Parents who blame genetics alone for
their children's failings might be on shaky ground, as new
University of Otago research has pegged the onset of
depression and antisocial behaviour to a child's home
The study involved children born using in-vitro
fertilisation, comparing IVF children who were genetically
related to their parents, with those who were not.
The study examined "positive and negative" parenting, finding
negative parenting was linked to childhood aggression, and
that depression was linked to environment, although
researchers could not identify the trigger.
Prof Gordon Harold, of Dunedin, head of Otago University's
centre for research on children and families, told the Otago
Daily Times it was wrong to frame the study as discounting
the role of genes, but rather establishing that environment
was key to switching on elements of a person's genetic
He said the old nature-versus-nurture debate had moved on,
and it was now accepted both played a part in a person's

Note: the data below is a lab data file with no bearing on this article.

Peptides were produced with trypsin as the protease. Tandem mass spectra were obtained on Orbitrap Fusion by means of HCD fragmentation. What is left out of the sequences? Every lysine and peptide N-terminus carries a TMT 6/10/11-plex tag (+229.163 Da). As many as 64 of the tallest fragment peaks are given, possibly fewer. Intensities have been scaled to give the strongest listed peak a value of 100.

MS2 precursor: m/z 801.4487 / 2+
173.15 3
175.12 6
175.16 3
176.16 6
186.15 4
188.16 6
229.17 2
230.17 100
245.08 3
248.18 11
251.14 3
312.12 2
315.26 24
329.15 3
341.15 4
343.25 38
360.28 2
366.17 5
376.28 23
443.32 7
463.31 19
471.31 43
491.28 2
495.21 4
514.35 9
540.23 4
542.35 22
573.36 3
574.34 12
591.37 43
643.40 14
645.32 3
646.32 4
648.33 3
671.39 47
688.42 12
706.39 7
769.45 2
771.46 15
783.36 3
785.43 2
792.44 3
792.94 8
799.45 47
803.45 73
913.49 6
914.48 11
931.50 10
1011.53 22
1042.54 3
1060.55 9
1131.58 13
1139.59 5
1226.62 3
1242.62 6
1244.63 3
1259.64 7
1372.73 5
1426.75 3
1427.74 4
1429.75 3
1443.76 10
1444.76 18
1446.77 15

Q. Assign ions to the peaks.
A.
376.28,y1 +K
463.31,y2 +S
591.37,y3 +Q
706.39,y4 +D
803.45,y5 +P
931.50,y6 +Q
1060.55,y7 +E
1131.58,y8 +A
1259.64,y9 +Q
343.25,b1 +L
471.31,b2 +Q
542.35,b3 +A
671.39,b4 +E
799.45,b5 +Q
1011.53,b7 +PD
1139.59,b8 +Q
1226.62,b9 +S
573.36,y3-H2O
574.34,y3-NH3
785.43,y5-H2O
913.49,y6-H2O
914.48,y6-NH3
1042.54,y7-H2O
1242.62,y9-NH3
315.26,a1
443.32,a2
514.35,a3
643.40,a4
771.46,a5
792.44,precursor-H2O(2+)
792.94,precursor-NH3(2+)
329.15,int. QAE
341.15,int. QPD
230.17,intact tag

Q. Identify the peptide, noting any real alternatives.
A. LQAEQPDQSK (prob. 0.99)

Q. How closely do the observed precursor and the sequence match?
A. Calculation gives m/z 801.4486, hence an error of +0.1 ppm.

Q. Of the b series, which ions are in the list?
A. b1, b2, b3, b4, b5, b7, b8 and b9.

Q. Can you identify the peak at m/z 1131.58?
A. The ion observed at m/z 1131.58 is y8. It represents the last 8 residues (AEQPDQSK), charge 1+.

Along with researchers from Cardiff University and University
College London, Prof Harold studied 1000 families with
children aged 4 to 6 from the United Kingdom and the United
States, for a three-year period.
Prof Harold said he had been surprised IVF children had not
been used for an environmental study of its type before:
previous studies involving IVF children had been concerned
with how they fared compared with those naturally conceived.
By only using IVF children, it was possible to make
comparisons between genes and environment that were
impossible using adoptive or natural parents.
The Wellcome Trust in the United Kingdom funded the study,
which has just been published in the journal Psychological
Prof Harold said the study could provide impetus for social
agencies and government policy to target specific aspects of
the home environment, early in life, to promote positive
outcomes for children.
"Rather than blame children's behaviour solely on the genes
passed on from a biological parent to a child, look at the
environments that children live in to understand better why
some children develop behavioural problems while other
children do not."